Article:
Everything is Free Search Engine for Desktop

Everything is the best Search Engine for Desktop I ever come across. It has low memory foot­print and less resource hog and it is fast in search­ing. It allows to search for any file or folder by its name instant­an­eously. Everything has a clean and simple user inter­face and does quick file index­ing. The install­a­tion file is of only 334 KB. And It is free.

Everything will run on Win­dows 2000, XP, 2003 and Vista and Win­dows 7, It will only loc­ate files and folders on loc­al NTFS volumes and it requires admin­is­trat­ive priv­ileges for low level read access to volumes.

The major advant­age of Everything is that it is fast in File Index­ing and File Search­ing. It takes a few seconds to index your files and folders using Window’s NTFS data­bases. It updates it’s index­ing data­base con­stantly, but with less resources. Everything will not search file con­tent. It searches as you type.

Everything Screenshot
Seach­ing can be done using wild­cards and RegEx format. The wild­cards it accepts are ? and *.

The RegEx format it accepts are

| A ver­tic­al bar sep­ar­ates altern­at­ives. For example, gray|grey can match “gray” or “grey”.
() Par­en­theses are used to define the scope and pre­ced­ence of the oper­at­ors (among oth­er uses). For example, gray|grey and gr(a|e)y are equi­val­ent pat­terns which both describe the set of “gray” and “grey”.
? The ques­tion mark indic­ates there is zero or one of the pre­ced­ing ele­ment. For example, colou?r matches both “col­or” and “col­our”.
* The aster­isk indic­ates there are zero or more of the pre­ced­ing ele­ment. For example, ab*c matches “ac”, “abc”, “abbc”, “abbbc”, and so on.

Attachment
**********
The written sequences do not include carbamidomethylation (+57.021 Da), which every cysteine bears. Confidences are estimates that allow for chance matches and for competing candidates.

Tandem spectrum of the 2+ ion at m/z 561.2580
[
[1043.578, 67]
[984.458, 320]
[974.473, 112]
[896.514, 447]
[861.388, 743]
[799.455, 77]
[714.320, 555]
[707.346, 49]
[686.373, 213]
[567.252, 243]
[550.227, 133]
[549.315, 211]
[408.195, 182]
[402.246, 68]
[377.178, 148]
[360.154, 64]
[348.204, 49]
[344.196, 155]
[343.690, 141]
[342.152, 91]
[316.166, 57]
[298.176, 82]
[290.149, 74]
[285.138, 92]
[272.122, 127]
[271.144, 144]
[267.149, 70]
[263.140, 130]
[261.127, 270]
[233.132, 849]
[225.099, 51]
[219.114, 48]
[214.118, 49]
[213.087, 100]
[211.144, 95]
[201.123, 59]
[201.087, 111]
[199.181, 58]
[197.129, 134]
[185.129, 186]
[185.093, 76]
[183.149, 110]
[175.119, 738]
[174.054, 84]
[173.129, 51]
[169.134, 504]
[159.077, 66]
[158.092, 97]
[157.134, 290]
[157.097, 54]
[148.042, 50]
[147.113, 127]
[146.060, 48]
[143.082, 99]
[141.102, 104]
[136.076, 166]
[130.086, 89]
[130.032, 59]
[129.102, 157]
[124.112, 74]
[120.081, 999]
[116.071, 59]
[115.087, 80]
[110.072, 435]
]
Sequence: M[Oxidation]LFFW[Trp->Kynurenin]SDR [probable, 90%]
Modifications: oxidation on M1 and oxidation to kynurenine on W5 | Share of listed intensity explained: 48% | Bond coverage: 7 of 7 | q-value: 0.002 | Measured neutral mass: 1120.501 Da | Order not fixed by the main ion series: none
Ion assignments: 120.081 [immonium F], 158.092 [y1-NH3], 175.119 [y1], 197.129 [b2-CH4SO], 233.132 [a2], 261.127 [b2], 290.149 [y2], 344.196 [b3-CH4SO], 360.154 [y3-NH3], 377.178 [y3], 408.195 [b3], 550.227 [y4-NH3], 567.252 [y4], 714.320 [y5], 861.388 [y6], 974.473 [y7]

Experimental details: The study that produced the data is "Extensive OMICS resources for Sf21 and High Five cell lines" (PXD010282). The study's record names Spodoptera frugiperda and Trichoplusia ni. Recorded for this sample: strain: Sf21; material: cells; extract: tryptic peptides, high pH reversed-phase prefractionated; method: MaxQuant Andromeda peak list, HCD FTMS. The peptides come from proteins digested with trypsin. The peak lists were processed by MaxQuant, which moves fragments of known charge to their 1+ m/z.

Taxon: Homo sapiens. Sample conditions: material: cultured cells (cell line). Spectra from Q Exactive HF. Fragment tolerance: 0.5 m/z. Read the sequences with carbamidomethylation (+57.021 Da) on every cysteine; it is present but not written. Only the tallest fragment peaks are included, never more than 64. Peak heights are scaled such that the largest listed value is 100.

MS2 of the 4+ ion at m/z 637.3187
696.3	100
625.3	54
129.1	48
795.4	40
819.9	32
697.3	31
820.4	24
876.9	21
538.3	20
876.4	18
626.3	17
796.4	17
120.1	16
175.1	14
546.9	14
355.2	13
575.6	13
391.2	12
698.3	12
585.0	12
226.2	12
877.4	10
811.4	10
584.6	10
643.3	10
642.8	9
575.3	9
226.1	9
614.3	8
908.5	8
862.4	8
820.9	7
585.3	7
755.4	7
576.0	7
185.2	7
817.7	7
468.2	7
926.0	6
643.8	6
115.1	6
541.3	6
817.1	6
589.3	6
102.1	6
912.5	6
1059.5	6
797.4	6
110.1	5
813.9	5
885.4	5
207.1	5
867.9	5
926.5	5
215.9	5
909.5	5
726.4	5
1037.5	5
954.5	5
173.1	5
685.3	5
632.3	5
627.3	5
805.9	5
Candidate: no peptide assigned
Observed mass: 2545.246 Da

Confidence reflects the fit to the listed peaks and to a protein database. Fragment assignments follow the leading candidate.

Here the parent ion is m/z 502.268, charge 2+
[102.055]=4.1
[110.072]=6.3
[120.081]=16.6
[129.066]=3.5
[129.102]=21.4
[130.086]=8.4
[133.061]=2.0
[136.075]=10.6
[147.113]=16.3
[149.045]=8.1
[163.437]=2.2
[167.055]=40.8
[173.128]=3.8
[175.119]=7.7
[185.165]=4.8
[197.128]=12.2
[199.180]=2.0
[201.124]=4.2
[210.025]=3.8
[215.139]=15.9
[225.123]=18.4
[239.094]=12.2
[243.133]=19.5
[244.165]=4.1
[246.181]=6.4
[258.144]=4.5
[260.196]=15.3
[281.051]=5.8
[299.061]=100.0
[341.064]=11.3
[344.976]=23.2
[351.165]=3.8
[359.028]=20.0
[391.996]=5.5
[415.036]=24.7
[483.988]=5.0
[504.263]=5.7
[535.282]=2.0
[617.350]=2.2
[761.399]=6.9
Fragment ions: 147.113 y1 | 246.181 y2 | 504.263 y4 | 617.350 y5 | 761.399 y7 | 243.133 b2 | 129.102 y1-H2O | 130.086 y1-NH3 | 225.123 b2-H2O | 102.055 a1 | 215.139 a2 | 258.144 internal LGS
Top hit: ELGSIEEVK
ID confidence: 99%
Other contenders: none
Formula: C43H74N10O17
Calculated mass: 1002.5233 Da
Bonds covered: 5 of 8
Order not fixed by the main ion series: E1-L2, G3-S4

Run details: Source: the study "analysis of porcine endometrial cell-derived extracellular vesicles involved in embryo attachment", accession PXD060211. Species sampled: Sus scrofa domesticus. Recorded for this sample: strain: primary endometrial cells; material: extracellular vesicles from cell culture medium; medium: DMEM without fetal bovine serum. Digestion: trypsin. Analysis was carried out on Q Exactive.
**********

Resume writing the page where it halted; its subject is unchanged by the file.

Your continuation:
+ The plus sign indic­ates that there is one or more of the pre­ced­ing ele­ment. For example, ab+c matches “abc”, “abbc”, “abbbc”, and so on, but not “ac”.
. Matches any single char­ac­ter except newlines (exactly which char­ac­ters are con­sidered newlines is fla­vor, char­ac­ter encod­ing, and plat­form spe­cif­ic, but it is safe to assume that the line feed char­ac­ter is included). With­in POSIX brack­et expres­sions, the dot char­ac­ter matches a lit­er­al dot. For example, a.c matches “abc”, etc., but [a.c] matches only “a”, “.”, or “c”.
[ ] A brack­et expres­sion. Matches a single char­ac­ter that is con­tained with­in the brack­ets. For example, [abc] matches “a”, “b”, or “c”. [a-z] spe­cifies a range which matches any lower­case let­ter from “a” to “z”. These forms can be mixed: [abcx-z] matches “a”, “b”, “c”, “x”, “y”, and “z”, as does [a-cx-z]
[^ ] Matches a single char­ac­ter that is not con­tained with­in the brack­ets. For example, [^abc] matches any char­ac­ter oth­er than “a”, “b”, or “c”. [^a-z] matches any single char­ac­ter that is not a lower­case let­ter from “a” to “z”. As above, lit­er­al char­ac­ters and ranges can be mixed.
^ Matches the start­ing pos­i­tion with­in the string. In line-based tools, it matches the start­ing pos­i­tion of any line.
$ Matches the end­ing pos­i­tion of the string or the pos­i­tion just before a string-end­ing newline. In line-based tools, it matches the end­ing pos­i­tion of any line.
{m,n} Matches the pre­ced­ing ele­ment at least m and not more than n times. For example, a{3,5} matches only “aaa”, “aaaa”, and “aaaaa”. This is not found in a few, older instances of reg­u­lar expressions.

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